Twenty-one of California State University’s 23 campuses meet these criteria, allowing them to compete for federal funding to expand and enhance educational opportunities for their students, including those of Hispanic descent, as stated by the CSU’s external relations.
CSUN and the CSU hope that facilities and centers, like the Autodesk Technology Engagement Center, help grow the number of Latinos moving into jobs in STEM. Today, Hispanic and Latino workers make up only 8% of the STEM workforce, according to a Pew Research Center analysis.
“I could understand that sometimes, if you don’t see many people like you in a certain STEM job, then you might think that, that’s not for you, but that’s a big mistake,” Melantoni said. “At some point, somebody has to start, and there are already many people in STEM careers, not enough, but we are growing.”
Melantoni hopes that some of the future engineers and innovators are CSUN students, a campus composed of a student body that is 54% Latino and 70% first-generation students.
Melantoni also said that family plays a critical role in the careers of students, especially first-generation students. “It’s important to get families to encourage their kids to follow a career in things like engineering, science, etc.,” he said. “We might think that these jobs and careers are too long, and difficult, and you might not get a job, but that’s not true. We need more and more engineers in the world, and we are not lacking talent, we are lacking representation but not talent.”
CSUN students participated in the process of making and designing the Autodesk Technology Engagement Center. Shayan Moshtael, CSUN’s student body president and chief executive officer, said he is very excited about the center to officially open.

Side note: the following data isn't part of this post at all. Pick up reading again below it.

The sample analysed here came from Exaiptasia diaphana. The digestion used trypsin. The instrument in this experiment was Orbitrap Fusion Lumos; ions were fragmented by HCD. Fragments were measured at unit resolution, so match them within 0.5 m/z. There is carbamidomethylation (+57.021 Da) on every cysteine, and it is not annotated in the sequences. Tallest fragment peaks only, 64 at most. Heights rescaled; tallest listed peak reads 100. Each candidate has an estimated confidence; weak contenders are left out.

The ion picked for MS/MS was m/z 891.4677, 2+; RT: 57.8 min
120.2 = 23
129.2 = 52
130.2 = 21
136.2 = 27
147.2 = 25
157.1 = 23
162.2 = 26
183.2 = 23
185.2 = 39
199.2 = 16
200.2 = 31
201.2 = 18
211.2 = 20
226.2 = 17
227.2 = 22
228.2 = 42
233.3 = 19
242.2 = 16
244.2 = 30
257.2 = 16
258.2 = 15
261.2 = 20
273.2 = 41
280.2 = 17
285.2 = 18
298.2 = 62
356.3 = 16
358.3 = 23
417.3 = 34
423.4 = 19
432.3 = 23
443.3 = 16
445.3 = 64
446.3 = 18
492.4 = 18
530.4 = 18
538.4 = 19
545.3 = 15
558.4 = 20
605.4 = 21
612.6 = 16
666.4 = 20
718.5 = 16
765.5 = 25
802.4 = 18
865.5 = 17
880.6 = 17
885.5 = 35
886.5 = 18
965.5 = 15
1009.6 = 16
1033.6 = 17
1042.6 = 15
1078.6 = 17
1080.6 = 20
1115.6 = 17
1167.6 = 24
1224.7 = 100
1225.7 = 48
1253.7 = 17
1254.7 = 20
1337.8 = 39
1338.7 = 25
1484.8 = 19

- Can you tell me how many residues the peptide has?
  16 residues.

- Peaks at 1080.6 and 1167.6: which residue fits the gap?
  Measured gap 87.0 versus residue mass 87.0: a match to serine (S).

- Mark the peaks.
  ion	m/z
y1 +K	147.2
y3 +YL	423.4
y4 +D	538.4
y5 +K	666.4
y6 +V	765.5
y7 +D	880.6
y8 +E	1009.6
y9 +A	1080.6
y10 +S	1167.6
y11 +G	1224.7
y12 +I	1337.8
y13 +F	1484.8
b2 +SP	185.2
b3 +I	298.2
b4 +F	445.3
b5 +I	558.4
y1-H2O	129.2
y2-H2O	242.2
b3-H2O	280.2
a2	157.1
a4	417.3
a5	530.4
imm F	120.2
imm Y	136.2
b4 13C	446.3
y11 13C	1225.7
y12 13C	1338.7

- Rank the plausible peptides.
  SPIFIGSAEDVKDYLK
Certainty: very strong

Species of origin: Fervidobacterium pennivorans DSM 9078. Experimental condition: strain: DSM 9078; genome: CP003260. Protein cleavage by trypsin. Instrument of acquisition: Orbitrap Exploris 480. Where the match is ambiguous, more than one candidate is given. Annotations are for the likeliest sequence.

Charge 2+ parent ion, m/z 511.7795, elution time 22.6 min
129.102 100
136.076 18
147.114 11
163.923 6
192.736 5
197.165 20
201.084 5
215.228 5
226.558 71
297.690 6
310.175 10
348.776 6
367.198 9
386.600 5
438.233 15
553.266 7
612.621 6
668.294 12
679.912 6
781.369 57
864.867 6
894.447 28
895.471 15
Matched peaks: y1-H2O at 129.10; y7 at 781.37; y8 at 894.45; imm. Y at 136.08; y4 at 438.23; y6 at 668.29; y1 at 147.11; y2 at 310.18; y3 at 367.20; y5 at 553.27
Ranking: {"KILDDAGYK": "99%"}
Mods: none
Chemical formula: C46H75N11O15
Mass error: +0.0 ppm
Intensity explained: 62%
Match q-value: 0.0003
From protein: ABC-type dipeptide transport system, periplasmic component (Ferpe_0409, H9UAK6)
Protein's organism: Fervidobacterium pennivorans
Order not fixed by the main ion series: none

Moshtael has been part of the development process since 2021, when he joined a committee that met about once a month for approximately two semesters. “The committee was led by campus administration, and it included people from student government and other students from across campus,” Moshtael said.
He said that throughout these meetings, students would discuss the different elements of the building. “We talked about what we’d want it to look like, what kind of things we’d want inside the building, what we want the vibe and aesthetic to be, and all that to be,” Moshtael said. “Students had a lot of input and say on the matter, and I think that’s pretty unprecedented.”
Dr. Amanda Quintero, Senior Advisor to the President for Inclusive Excellence
And the Equity Innovation Officer at CSUN said that this building represents the future of STEM, not only at CSUN but also throughout California. “We want to have and develop virtual programming that reaches beyond the physical boundaries,” she said.
Dr. Quintero said that at some point, students will not have to come to the building to access resources and digital programming that can enable them to be future scientists, mathematicians, or engineers. “Part of what we’re trying to do with the building is leverage technology to promote a sense of belonging,” she said. “We’re going to use the technology to eliminate barriers to information and college knowledge; we will use it to curate and tell a story of inspiration and aspiration to really get our students thinking, “If I see it, I can become it.”’
The Autodesk Technology Engagement Center is expected to open in the fall of 2024. “Students should be excited about the technology, the space, and just the entire impact that would have on their learning experience,” Moshtael said.